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Atypical Herpes simplex keratitis (HSK) presenting as a perforated corneal ulcer with a large infiltrate in a contact lens wearer: multinucleated giant cells in the Giemsa smear offered a clue to the diagnosis
BMC Ophthalmologyvolume 1, Article number: 1 (2001)
To report a case of atypical herpes simplex keratitis initially diagnosed as bacterial keratitis, in a contact lens wearer.
Case report of an 18-year-old woman using contact lenses who presented with pain, redness and gradual decrease in vision in the right eye. Examination revealed a paracentral large stromal infiltrate with a central 2-mm perforation. Corneal and conjunctival scrapings were collected for microbiological investigations. Corneal tissue was obtained following penetrating keratoplasty. Corneal scraping revealed no microorganisms. Giemsa stained smear showed multinucleated giant cells. Conjunctival, corneal scrapings and tissue were positive for herpes simplex virus - 1 (HSV) antigen. Corneal tissue was positive for HSV DNA by PCR.
Atypical HSV keratitis can occur in contact lens wearers. A simple investigation like Giemsa stain may offer a clue to the diagnosis.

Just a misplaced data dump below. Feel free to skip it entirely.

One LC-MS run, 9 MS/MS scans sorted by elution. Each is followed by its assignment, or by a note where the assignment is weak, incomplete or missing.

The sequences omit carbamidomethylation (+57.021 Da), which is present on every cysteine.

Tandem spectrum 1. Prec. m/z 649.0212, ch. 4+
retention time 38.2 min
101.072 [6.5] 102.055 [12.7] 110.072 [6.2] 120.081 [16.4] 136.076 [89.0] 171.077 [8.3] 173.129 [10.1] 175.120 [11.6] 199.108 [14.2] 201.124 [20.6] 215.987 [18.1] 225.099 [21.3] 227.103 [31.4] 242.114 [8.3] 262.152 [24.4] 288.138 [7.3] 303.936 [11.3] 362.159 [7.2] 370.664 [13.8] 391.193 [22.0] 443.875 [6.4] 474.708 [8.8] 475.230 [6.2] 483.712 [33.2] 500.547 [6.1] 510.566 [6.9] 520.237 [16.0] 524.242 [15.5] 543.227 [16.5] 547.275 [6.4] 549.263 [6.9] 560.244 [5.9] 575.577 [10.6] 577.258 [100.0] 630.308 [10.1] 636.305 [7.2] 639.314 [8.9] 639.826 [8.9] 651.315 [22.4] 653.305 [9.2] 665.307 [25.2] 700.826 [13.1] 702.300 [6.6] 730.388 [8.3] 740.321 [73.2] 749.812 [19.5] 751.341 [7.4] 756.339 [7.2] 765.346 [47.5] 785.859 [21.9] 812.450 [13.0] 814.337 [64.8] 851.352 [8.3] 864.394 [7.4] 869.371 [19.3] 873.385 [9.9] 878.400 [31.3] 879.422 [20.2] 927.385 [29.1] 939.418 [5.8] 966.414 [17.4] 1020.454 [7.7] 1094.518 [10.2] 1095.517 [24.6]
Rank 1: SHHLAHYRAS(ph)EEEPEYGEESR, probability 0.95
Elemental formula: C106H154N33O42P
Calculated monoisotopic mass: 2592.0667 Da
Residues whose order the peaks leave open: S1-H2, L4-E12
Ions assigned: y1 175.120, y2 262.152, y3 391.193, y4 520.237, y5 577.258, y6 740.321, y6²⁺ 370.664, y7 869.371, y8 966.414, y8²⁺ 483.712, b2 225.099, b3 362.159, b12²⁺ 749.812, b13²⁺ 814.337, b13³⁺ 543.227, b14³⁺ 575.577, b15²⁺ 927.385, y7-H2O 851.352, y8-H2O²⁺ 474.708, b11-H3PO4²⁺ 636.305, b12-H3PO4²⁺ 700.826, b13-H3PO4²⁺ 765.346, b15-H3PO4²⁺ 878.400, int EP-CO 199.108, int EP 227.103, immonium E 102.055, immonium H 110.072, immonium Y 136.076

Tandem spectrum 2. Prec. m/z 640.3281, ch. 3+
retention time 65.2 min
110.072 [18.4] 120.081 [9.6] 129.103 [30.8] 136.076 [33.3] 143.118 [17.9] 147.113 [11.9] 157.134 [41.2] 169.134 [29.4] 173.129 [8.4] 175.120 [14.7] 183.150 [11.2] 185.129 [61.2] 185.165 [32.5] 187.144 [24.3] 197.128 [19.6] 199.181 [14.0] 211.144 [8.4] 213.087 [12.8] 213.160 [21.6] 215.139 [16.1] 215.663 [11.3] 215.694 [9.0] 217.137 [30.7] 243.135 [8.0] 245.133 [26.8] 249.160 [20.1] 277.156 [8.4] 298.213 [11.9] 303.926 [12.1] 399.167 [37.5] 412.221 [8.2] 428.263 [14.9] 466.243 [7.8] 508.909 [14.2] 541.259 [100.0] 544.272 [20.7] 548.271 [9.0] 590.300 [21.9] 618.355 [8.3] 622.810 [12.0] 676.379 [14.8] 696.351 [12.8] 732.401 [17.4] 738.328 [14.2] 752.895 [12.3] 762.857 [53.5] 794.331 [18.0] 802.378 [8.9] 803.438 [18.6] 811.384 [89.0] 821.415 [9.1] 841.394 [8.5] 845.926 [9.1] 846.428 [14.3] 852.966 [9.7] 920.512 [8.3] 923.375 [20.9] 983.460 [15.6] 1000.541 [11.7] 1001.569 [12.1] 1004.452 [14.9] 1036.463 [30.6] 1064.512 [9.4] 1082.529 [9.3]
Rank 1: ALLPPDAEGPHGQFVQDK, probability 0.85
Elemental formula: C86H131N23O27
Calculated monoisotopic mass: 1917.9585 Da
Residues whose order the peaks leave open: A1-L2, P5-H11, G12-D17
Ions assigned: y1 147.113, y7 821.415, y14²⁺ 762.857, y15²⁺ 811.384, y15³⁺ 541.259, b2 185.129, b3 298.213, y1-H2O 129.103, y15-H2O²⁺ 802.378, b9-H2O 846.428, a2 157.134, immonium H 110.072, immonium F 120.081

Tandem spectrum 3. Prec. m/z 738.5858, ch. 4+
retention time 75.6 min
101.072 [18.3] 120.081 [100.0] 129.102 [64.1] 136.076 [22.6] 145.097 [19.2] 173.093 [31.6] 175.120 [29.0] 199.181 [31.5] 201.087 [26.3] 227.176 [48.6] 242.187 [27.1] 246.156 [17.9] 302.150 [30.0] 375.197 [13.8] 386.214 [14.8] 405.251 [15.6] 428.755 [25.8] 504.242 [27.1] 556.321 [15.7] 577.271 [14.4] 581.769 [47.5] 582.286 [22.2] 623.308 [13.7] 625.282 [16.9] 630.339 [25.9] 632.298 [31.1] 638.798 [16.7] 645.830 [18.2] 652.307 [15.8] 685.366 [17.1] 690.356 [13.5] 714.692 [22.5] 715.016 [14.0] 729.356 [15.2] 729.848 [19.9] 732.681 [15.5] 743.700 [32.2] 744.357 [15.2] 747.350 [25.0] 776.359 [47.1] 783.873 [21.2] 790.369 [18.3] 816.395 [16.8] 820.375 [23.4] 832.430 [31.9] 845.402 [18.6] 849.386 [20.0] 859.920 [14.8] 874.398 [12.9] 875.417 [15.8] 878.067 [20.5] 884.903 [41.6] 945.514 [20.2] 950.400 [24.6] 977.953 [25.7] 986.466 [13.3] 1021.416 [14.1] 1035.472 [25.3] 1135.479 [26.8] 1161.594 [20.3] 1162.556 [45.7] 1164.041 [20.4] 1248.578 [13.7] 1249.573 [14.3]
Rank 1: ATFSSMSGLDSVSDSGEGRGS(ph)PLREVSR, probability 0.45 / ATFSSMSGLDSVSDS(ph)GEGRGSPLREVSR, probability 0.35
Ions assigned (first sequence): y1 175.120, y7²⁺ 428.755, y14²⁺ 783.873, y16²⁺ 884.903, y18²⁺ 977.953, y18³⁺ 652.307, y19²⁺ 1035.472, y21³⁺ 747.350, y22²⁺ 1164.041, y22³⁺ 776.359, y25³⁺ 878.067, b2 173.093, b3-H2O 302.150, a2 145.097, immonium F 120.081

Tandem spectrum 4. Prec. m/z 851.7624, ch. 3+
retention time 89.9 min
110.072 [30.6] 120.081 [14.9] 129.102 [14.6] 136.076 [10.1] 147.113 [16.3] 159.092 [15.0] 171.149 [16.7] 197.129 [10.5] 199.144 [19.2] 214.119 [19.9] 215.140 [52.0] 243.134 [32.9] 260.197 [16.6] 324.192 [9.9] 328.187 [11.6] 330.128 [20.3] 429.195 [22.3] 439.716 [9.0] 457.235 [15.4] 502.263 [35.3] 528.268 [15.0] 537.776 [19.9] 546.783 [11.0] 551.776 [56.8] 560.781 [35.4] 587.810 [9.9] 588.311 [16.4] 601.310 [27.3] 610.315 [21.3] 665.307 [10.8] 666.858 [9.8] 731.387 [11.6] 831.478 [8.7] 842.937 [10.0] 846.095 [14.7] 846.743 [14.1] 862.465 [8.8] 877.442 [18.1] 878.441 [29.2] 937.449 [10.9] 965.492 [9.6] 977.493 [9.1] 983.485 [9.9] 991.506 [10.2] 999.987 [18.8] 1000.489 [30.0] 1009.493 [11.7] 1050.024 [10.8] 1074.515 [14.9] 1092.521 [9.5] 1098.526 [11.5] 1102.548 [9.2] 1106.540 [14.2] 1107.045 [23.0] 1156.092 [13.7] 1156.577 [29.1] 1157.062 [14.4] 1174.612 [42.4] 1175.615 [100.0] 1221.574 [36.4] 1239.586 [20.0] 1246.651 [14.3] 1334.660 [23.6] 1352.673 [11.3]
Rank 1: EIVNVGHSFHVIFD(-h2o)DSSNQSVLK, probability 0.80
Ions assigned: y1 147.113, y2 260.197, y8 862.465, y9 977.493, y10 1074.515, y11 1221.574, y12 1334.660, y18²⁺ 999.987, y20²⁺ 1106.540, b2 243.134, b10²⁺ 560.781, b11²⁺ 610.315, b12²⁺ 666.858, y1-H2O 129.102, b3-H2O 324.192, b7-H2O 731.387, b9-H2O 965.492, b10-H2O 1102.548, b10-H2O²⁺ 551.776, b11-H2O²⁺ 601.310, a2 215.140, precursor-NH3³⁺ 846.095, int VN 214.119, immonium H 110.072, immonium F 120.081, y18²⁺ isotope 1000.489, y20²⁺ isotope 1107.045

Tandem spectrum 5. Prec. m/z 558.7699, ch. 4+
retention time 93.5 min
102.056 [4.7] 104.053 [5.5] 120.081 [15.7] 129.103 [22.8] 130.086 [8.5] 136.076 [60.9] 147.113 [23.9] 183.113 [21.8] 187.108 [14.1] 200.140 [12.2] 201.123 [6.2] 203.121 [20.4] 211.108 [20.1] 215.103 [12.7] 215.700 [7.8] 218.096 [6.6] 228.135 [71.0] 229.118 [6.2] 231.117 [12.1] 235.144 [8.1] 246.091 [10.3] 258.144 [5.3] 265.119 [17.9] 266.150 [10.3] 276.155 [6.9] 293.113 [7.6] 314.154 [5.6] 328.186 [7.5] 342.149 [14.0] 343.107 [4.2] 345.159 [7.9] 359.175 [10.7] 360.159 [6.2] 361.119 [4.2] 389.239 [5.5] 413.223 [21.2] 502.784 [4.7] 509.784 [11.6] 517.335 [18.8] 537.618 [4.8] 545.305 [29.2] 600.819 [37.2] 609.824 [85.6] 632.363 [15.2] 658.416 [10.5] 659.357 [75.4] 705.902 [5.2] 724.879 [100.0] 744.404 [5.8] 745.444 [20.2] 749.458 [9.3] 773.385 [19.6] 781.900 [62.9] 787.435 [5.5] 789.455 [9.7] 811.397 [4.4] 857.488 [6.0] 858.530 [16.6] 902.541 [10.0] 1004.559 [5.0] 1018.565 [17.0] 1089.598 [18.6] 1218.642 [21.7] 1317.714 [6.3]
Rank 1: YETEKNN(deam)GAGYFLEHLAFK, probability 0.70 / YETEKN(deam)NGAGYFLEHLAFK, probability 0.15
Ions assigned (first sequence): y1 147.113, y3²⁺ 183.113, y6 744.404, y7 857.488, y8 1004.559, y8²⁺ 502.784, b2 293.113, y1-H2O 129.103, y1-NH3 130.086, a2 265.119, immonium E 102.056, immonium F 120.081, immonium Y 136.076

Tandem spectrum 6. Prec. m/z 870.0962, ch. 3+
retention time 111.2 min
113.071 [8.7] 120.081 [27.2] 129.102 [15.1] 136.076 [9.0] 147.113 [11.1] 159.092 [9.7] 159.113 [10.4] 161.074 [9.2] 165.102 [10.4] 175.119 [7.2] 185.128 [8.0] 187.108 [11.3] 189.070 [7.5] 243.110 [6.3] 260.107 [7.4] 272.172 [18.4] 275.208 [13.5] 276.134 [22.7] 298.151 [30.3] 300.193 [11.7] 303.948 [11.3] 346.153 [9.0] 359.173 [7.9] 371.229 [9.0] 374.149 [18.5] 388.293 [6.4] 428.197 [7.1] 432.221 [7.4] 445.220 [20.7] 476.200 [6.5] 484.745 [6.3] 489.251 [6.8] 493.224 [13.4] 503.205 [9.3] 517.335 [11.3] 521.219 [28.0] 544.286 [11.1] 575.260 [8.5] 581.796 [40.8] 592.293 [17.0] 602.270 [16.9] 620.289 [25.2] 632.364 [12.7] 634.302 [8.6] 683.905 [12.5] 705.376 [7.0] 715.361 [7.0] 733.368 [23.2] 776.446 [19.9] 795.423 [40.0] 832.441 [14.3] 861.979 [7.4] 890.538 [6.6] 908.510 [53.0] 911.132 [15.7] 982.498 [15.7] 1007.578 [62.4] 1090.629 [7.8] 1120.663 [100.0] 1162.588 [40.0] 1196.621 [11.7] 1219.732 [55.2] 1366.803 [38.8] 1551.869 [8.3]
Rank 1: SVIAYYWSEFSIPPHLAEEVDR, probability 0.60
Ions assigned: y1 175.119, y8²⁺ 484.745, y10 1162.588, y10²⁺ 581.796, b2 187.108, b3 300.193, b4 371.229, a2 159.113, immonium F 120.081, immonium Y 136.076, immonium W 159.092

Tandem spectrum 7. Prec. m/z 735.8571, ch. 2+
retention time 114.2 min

Herpes simplex keratitis (HSK) often presents either as dendritic or geographic ulcers . Atypical presentations of HSK have been reported [1,2]. The diagnosis of this condition can pose difficulties if patients present at later stages of the disease, especially when associated with corneal perforation. We report here an unusual case of perforated corneal ulcer with a large infiltrate, caused by HSV-1 in a contact lens wearer, initially diagnosed as bacterial keratitis. A simple investigation such as microscopic examination of Giemsa stained corneal scraping provided a clue to the diagnosis.
An eighteen-year-old female student presented to us with complaints of pain, redness and gradual decrease in vision in the right eye of 20 days duration. She was treated with 0.3% ciprofloxacin eye drops, by a local ophthalmologist. She had discontinued using the medication prior to presentation to us. She was not treated with steroids at any point of time. She was a myope using daily wear monthly disposable hydrogel contact lenses since eight months which she discontinued wearing with the onset of the present symptoms.
On examination, her visual acuity was restricted to perception of light and accurate projection of rays in the right eye and 20/20 in the left eye. Slit lamp examination of left eye was within normal limits. The right eye showed congestion of bulbar conjunctiva. Cornea showed a paracentral solitary, large, well circumscribed, full thickness, and yellowish white stromal infiltrate measuring 4.5 mm × 5.5 mm with a central 2-mm perforation. Anterior chamber was shallow (Fig. 1A).